Friday will be largely cloudy, with mist and fog clearing as the day progresses.
Some sunny spells will develop through the day, with the best of any sunshine in the northeast of the country.
It will be mainly dry for most of the day, though there is the chance of a few light showers.
There will be highs ranging from 16°C to 19°C, with light to moderate east or southeasterly winds.
Largely dry with clear spells on Friday night, but there may be a few patches of mist and drizzle. Lowest temperatures of 10°C - 12 °C, with light southeast or variable breezes.
According to Met Éireann, Saturday will be a largely dry day with sunny spells, but there will be a greater chance of showers.
Highest temperatures between 18°C and 21°C in light south or southeasterly winds.
Saturday night will be generally dry, but rain will develop in the southwest later.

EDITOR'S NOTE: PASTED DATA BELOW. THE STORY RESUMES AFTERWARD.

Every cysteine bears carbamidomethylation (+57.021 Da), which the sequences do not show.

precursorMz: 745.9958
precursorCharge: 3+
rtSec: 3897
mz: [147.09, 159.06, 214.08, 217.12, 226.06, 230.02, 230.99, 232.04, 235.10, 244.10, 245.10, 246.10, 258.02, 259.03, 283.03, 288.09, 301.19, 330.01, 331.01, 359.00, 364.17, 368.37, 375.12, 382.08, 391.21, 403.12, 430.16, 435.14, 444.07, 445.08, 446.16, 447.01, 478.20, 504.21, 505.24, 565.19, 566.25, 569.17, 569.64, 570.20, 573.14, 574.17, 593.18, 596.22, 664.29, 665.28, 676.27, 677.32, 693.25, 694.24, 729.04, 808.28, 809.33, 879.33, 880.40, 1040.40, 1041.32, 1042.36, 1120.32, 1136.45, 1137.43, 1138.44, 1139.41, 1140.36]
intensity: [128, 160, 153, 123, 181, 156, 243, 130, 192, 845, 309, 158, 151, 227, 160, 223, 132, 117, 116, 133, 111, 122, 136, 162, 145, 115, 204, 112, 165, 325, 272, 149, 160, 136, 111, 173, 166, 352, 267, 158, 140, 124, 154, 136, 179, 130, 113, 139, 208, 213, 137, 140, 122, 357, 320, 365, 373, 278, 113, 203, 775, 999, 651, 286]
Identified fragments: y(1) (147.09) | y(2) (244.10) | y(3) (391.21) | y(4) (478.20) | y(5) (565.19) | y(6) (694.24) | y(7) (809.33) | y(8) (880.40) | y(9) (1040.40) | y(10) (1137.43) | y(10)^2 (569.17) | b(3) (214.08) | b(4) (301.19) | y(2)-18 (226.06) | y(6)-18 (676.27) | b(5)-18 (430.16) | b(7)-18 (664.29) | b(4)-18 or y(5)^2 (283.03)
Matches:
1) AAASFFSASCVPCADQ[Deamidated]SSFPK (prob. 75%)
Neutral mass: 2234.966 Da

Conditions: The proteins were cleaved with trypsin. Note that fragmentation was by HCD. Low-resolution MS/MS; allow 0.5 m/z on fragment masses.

Winds from the southeast will freshen and a change in weather conditions will bring milder air over the country from the south.
The temperatures on Saturday night are not expected to fall below 13°C to 14°C.
Sunday will turn rather wet across the south and west as a spell of rainy weather approaches the country.
Northern and eastern counties are expected to stay largely dry until later in the day.
Despite the rain and fresh southerly winds, it will feel warmer and afternoon temperatures will bring highs of 18°C to 21°C.
Sunday night will bring outbreaks of rain across most of the country, but temperatures are expected to remain above 15°C.
The current forecast indicates that this warmer weather will continue through to midweek next week, with warm nights too.
There will be rain at times, but some sunny spells also.
With harvest just about wrapped up and fields cleared of straw, growers should consider getting some oilseed rape or catch crops planted, writes Andy Doyle.
Adam Woods takes a look at building grass covers on beef farms, tips on autumn calving and he has the details of an upcoming dairy beef webinar.
Aidan Brennan says that farmers should shop around when it comes to buying feed.
There is a risk with fertiliser prices spiking that farmers will hold off spreading or apply less, which is a false economy if it cuts the grass season short, writes Declan Marren.